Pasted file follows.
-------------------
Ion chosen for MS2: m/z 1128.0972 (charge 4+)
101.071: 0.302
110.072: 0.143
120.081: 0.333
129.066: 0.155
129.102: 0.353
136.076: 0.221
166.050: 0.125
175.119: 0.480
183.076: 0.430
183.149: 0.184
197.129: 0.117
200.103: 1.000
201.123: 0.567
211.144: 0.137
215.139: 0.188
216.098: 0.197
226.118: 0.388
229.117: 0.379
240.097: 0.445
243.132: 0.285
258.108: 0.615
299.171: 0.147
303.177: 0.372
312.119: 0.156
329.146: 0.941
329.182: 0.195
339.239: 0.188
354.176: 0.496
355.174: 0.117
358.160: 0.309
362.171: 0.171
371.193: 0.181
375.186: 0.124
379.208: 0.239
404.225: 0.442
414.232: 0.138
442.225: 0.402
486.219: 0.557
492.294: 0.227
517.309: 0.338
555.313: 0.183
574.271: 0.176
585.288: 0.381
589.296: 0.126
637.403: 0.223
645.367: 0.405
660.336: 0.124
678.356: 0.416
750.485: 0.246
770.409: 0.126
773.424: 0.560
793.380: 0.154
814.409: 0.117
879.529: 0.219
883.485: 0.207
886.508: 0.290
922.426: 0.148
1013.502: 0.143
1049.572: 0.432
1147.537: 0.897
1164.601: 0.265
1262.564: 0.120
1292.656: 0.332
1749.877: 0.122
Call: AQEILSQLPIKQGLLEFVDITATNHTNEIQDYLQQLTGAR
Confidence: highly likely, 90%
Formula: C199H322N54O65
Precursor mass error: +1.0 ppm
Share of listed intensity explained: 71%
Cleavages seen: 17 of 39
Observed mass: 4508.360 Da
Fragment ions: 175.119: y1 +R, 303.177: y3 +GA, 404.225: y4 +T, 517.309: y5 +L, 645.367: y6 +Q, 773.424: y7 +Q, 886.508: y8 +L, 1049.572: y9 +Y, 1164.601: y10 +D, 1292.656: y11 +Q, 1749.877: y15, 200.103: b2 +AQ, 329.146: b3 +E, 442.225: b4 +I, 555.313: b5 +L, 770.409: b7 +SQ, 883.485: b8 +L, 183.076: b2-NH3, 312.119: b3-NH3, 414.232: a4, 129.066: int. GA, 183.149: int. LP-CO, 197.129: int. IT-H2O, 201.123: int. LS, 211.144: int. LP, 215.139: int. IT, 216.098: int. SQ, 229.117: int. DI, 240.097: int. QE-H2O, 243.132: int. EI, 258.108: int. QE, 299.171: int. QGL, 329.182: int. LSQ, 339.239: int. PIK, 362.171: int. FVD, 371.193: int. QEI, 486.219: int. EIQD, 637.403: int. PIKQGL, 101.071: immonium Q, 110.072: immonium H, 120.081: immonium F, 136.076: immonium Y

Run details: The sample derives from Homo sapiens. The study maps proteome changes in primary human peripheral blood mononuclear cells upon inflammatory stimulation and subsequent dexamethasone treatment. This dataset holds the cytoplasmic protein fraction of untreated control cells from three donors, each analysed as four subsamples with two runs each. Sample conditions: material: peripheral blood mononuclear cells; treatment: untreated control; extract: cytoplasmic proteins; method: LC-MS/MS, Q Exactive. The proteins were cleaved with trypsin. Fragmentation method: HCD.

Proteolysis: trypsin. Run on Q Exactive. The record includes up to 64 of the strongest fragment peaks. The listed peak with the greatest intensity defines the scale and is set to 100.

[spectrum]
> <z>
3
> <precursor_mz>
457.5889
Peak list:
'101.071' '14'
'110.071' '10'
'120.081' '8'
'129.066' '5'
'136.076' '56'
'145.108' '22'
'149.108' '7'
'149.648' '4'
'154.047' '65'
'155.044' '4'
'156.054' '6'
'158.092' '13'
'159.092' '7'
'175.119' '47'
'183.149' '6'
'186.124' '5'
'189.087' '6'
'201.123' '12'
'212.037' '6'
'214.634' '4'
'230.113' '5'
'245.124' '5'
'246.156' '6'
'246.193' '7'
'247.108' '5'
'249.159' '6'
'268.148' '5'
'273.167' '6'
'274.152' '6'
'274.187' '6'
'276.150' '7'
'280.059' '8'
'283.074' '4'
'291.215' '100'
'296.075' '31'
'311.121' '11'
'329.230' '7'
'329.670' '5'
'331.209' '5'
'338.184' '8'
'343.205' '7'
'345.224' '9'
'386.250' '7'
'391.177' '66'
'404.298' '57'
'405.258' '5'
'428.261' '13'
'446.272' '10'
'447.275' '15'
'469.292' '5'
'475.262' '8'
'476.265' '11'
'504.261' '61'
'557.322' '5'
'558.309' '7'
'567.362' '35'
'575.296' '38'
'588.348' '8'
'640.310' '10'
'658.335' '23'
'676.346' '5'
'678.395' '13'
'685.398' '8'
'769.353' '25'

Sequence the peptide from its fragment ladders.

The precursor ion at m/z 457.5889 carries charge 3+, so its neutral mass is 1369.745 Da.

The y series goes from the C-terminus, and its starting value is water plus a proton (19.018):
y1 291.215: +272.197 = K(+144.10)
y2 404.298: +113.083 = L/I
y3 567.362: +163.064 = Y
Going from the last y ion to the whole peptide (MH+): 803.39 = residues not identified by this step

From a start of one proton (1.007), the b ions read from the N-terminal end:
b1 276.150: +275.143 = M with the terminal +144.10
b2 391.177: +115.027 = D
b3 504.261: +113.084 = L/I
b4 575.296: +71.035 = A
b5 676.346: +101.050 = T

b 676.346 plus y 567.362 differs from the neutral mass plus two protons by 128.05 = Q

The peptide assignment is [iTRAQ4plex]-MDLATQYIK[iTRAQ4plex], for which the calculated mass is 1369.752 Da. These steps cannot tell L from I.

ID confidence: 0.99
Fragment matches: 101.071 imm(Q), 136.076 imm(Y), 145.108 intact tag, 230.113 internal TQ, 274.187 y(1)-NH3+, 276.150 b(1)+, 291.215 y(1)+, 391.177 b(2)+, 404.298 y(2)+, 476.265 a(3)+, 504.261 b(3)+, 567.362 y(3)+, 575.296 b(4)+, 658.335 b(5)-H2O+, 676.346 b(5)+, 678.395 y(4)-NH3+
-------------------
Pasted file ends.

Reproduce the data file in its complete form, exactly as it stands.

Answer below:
Ion chosen for MS2: m/z 1128.0972 (charge 4+)
101.071: 0.302
110.072: 0.143
120.081: 0.333
129.066: 0.155
129.102: 0.353
136.076: 0.221
166.050: 0.125
175.119: 0.480
183.076: 0.430
183.149: 0.184
197.129: 0.117
200.103: 1.000
201.123: 0.567
211.144: 0.137
215.139: 0.188
216.098: 0.197
226.118: 0.388
229.117: 0.379
240.097: 0.445
243.132: 0.285
258.108: 0.615
299.171: 0.147
303.177: 0.372
312.119: 0.156
329.146: 0.941
329.182: 0.195
339.239: 0.188
354.176: 0.496
355.174: 0.117
358.160: 0.309
362.171: 0.171
371.193: 0.181
375.186: 0.124
379.208: 0.239
404.225: 0.442
414.232: 0.138
442.225: 0.402
486.219: 0.557
492.294: 0.227
517.309: 0.338
555.313: 0.183
574.271: 0.176
585.288: 0.381
589.296: 0.126
637.403: 0.223
645.367: 0.405
660.336: 0.124
678.356: 0.416
750.485: 0.246
770.409: 0.126
773.424: 0.560
793.380: 0.154
814.409: 0.117
879.529: 0.219
883.485: 0.207
886.508: 0.290
922.426: 0.148
1013.502: 0.143
1049.572: 0.432
1147.537: 0.897
1164.601: 0.265
1262.564: 0.120
1292.656: 0.332
1749.877: 0.122
Call: AQEILSQLPIKQGLLEFVDITATNHTNEIQDYLQQLTGAR
Confidence: highly likely, 90%
Formula: C199H322N54O65
Precursor mass error: +1.0 ppm
Share of listed intensity explained: 71%
Cleavages seen: 17 of 39
Observed mass: 4508.360 Da
Fragment ions: 175.119: y1 +R, 303.177: y3 +GA, 404.225: y4 +T, 517.309: y5 +L, 645.367: y6 +Q, 773.424: y7 +Q, 886.508: y8 +L, 1049.572: y9 +Y, 1164.601: y10 +D, 1292.656: y11 +Q, 1749.877: y15, 200.103: b2 +AQ, 329.146: b3 +E, 442.225: b4 +I, 555.313: b5 +L, 770.409: b7 +SQ, 883.485: b8 +L, 183.076: b2-NH3, 312.119: b3-NH3, 414.232: a4, 129.066: int. GA, 183.149: int. LP-CO, 197.129: int. IT-H2O, 201.123: int. LS, 211.144: int. LP, 215.139: int. IT, 216.098: int. SQ, 229.117: int. DI, 240.097: int. QE-H2O, 243.132: int. EI, 258.108: int. QE, 299.171: int. QGL, 329.182: int. LSQ, 339.239: int. PIK, 362.171: int. FVD, 371.193: int. QEI, 486.219: int. EIQD, 637.403: int. PIKQGL, 101.071: immonium Q, 110.072: immonium H, 120.081: immonium F, 136.076: immonium Y

Run details: The sample derives from Homo sapiens. The study maps proteome changes in primary human peripheral blood mononuclear cells upon inflammatory stimulation and subsequent dexamethasone treatment. This dataset holds the cytoplasmic protein fraction of untreated control cells from three donors, each analysed as four subsamples with two runs each. Sample conditions: material: peripheral blood mononuclear cells; treatment: untreated control; extract: cytoplasmic proteins; method: LC-MS/MS, Q Exactive. The proteins were cleaved with trypsin. Fragmentation method: HCD.

Proteolysis: trypsin. Run on Q Exactive. The record includes up to 64 of the strongest fragment peaks. The listed peak with the greatest intensity defines the scale and is set to 100.

[spectrum]
> <z>
3
> <precursor_mz>
457.5889
Peak list:
'101.071' '14'
'110.071' '10'
'120.081' '8'
'129.066' '5'
'136.076' '56'
'145.108' '22'
'149.108' '7'
'149.648' '4'
'154.047' '65'
'155.044' '4'
'156.054' '6'
'158.092' '13'
'159.092' '7'
'175.119' '47'
'183.149' '6'
'186.124' '5'
'189.087' '6'
'201.123' '12'
'212.037' '6'
'214.634' '4'
'230.113' '5'
'245.124' '5'
'246.156' '6'
'246.193' '7'
'247.108' '5'
'249.159' '6'
'268.148' '5'
'273.167' '6'
'274.152' '6'
'274.187' '6'
'276.150' '7'
'280.059' '8'
'283.074' '4'
'291.215' '100'
'296.075' '31'
'311.121' '11'
'329.230' '7'
'329.670' '5'
'331.209' '5'
'338.184' '8'
'343.205' '7'
'345.224' '9'
'386.250' '7'
'391.177' '66'
'404.298' '57'
'405.258' '5'
'428.261' '13'
'446.272' '10'
'447.275' '15'
'469.292' '5'
'475.262' '8'
'476.265' '11'
'504.261' '61'
'557.322' '5'
'558.309' '7'
'567.362' '35'
'575.296' '38'
'588.348' '8'
'640.310' '10'
'658.335' '23'
'676.346' '5'
'678.395' '13'
'685.398' '8'
'769.353' '25'

Sequence the peptide from its fragment ladders.

The precursor ion at m/z 457.5889 carries charge 3+, so its neutral mass is 1369.745 Da.

The y series goes from the C-terminus, and its starting value is water plus a proton (19.018):
y1 291.215: +272.197 = K(+144.10)
y2 404.298: +113.083 = L/I
y3 567.362: +163.064 = Y
Going from the last y ion to the whole peptide (MH+): 803.39 = residues not identified by this step

From a start of one proton (1.007), the b ions read from the N-terminal end:
b1 276.150: +275.143 = M with the terminal +144.10
b2 391.177: +115.027 = D
b3 504.261: +113.084 = L/I
b4 575.296: +71.035 = A
b5 676.346: +101.050 = T

b 676.346 plus y 567.362 differs from the neutral mass plus two protons by 128.05 = Q

The peptide assignment is [iTRAQ4plex]-MDLATQYIK[iTRAQ4plex], for which the calculated mass is 1369.752 Da. These steps cannot tell L from I.

ID confidence: 0.99
Fragment matches: 101.071 imm(Q), 136.076 imm(Y), 145.108 intact tag, 230.113 internal TQ, 274.187 y(1)-NH3+, 276.150 b(1)+, 291.215 y(1)+, 391.177 b(2)+, 404.298 y(2)+, 476.265 a(3)+, 504.261 b(3)+, 567.362 y(3)+, 575.296 b(4)+, 658.335 b(5)-H2O+, 676.346 b(5)+, 678.395 y(4)-NH3+